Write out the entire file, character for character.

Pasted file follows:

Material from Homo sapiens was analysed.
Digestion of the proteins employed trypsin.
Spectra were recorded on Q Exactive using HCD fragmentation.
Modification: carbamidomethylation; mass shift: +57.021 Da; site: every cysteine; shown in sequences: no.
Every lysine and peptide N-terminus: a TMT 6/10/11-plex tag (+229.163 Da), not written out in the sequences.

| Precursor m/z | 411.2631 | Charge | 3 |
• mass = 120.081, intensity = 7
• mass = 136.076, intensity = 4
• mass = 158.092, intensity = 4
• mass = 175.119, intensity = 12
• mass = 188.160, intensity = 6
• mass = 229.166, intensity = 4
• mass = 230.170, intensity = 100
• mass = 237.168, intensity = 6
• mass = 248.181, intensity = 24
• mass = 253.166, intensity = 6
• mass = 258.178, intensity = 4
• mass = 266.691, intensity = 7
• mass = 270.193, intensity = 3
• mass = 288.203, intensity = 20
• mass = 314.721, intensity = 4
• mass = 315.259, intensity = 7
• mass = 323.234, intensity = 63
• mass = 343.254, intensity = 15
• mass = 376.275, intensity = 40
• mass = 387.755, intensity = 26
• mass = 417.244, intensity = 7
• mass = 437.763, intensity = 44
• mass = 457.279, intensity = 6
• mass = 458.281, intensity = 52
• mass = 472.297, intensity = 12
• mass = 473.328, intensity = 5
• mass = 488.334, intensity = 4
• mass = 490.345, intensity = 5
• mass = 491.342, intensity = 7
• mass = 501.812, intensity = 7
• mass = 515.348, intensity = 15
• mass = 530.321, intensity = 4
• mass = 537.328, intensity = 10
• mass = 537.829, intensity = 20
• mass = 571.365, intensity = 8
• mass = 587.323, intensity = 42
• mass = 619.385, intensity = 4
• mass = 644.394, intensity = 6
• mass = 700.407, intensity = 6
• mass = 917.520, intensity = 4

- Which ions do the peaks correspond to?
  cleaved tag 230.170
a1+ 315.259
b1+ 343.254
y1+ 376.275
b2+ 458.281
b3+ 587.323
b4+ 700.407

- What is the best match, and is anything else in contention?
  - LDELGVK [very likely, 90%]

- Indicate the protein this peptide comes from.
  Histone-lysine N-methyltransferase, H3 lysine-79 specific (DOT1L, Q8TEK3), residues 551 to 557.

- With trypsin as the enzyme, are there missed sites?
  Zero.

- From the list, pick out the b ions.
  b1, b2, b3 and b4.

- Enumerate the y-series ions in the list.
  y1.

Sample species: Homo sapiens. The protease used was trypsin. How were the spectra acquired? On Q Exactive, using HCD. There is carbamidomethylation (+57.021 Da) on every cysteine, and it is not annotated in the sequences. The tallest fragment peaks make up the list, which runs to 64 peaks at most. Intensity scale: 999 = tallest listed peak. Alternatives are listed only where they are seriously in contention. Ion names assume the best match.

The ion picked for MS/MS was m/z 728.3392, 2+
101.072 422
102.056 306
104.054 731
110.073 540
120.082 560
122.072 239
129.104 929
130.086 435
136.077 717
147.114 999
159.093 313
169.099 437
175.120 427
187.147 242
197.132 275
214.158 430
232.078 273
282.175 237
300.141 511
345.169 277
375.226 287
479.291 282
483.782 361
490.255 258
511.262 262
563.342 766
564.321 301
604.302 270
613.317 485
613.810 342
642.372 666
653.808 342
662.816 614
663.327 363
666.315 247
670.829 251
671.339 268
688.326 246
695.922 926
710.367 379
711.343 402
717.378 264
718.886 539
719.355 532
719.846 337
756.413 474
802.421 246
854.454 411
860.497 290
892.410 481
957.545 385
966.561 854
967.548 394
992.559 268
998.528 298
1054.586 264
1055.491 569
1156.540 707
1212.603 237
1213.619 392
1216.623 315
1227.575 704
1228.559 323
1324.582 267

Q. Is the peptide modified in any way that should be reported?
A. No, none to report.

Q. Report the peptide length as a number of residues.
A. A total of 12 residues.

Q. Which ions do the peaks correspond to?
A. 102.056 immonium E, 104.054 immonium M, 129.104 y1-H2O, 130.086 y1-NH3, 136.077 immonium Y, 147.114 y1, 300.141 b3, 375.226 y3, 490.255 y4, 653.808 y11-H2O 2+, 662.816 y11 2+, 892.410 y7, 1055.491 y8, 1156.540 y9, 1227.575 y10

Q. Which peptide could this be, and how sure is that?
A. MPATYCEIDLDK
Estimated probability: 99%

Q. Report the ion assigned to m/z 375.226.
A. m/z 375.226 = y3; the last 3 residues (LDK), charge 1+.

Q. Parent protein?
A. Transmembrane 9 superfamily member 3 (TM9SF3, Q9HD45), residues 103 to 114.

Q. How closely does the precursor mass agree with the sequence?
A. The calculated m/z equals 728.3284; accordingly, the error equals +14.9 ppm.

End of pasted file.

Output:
Material from Homo sapiens was analysed.
Digestion of the proteins employed trypsin.
Spectra were recorded on Q Exactive using HCD fragmentation.
Modification: carbamidomethylation; mass shift: +57.021 Da; site: every cysteine; shown in sequences: no.
Every lysine and peptide N-terminus: a TMT 6/10/11-plex tag (+229.163 Da), not written out in the sequences.

| Precursor m/z | 411.2631 | Charge | 3 |
• mass = 120.081, intensity = 7
• mass = 136.076, intensity = 4
• mass = 158.092, intensity = 4
• mass = 175.119, intensity = 12
• mass = 188.160, intensity = 6
• mass = 229.166, intensity = 4
• mass = 230.170, intensity = 100
• mass = 237.168, intensity = 6
• mass = 248.181, intensity = 24
• mass = 253.166, intensity = 6
• mass = 258.178, intensity = 4
• mass = 266.691, intensity = 7
• mass = 270.193, intensity = 3
• mass = 288.203, intensity = 20
• mass = 314.721, intensity = 4
• mass = 315.259, intensity = 7
• mass = 323.234, intensity = 63
• mass = 343.254, intensity = 15
• mass = 376.275, intensity = 40
• mass = 387.755, intensity = 26
• mass = 417.244, intensity = 7
• mass = 437.763, intensity = 44
• mass = 457.279, intensity = 6
• mass = 458.281, intensity = 52
• mass = 472.297, intensity = 12
• mass = 473.328, intensity = 5
• mass = 488.334, intensity = 4
• mass = 490.345, intensity = 5
• mass = 491.342, intensity = 7
• mass = 501.812, intensity = 7
• mass = 515.348, intensity = 15
• mass = 530.321, intensity = 4
• mass = 537.328, intensity = 10
• mass = 537.829, intensity = 20
• mass = 571.365, intensity = 8
• mass = 587.323, intensity = 42
• mass = 619.385, intensity = 4
• mass = 644.394, intensity = 6
• mass = 700.407, intensity = 6
• mass = 917.520, intensity = 4

- Which ions do the peaks correspond to?
  cleaved tag 230.170
a1+ 315.259
b1+ 343.254
y1+ 376.275
b2+ 458.281
b3+ 587.323
b4+ 700.407

- What is the best match, and is anything else in contention?
  - LDELGVK [very likely, 90%]

- Indicate the protein this peptide comes from.
  Histone-lysine N-methyltransferase, H3 lysine-79 specific (DOT1L, Q8TEK3), residues 551 to 557.

- With trypsin as the enzyme, are there missed sites?
  Zero.

- From the list, pick out the b ions.
  b1, b2, b3 and b4.

- Enumerate the y-series ions in the list.
  y1.

Sample species: Homo sapiens. The protease used was trypsin. How were the spectra acquired? On Q Exactive, using HCD. There is carbamidomethylation (+57.021 Da) on every cysteine, and it is not annotated in the sequences. The tallest fragment peaks make up the list, which runs to 64 peaks at most. Intensity scale: 999 = tallest listed peak. Alternatives are listed only where they are seriously in contention. Ion names assume the best match.

The ion picked for MS/MS was m/z 728.3392, 2+
101.072 422
102.056 306
104.054 731
110.073 540
120.082 560
122.072 239
129.104 929
130.086 435
136.077 717
147.114 999
159.093 313
169.099 437
175.120 427
187.147 242
197.132 275
214.158 430
232.078 273
282.175 237
300.141 511
345.169 277
375.226 287
479.291 282
483.782 361
490.255 258
511.262 262
563.342 766
564.321 301
604.302 270
613.317 485
613.810 342
642.372 666
653.808 342
662.816 614
663.327 363
666.315 247
670.829 251
671.339 268
688.326 246
695.922 926
710.367 379
711.343 402
717.378 264
718.886 539
719.355 532
719.846 337
756.413 474
802.421 246
854.454 411
860.497 290
892.410 481
957.545 385
966.561 854
967.548 394
992.559 268
998.528 298
1054.586 264
1055.491 569
1156.540 707
1212.603 237
1213.619 392
1216.623 315
1227.575 704
1228.559 323
1324.582 267

Q. Is the peptide modified in any way that should be reported?
A. No, none to report.

Q. Report the peptide length as a number of residues.
A. A total of 12 residues.

Q. Which ions do the peaks correspond to?
A. 102.056 immonium E, 104.054 immonium M, 129.104 y1-H2O, 130.086 y1-NH3, 136.077 immonium Y, 147.114 y1, 300.141 b3, 375.226 y3, 490.255 y4, 653.808 y11-H2O 2+, 662.816 y11 2+, 892.410 y7, 1055.491 y8, 1156.540 y9, 1227.575 y10

Q. Which peptide could this be, and how sure is that?
A. MPATYCEIDLDK
Estimated probability: 99%

Q. Report the ion assigned to m/z 375.226.
A. m/z 375.226 = y3; the last 3 residues (LDK), charge 1+.

Q. Parent protein?
A. Transmembrane 9 superfamily member 3 (TM9SF3, Q9HD45), residues 103 to 114.

Q. How closely does the precursor mass agree with the sequence?
A. The calculated m/z equals 728.3284; accordingly, the error equals +14.9 ppm.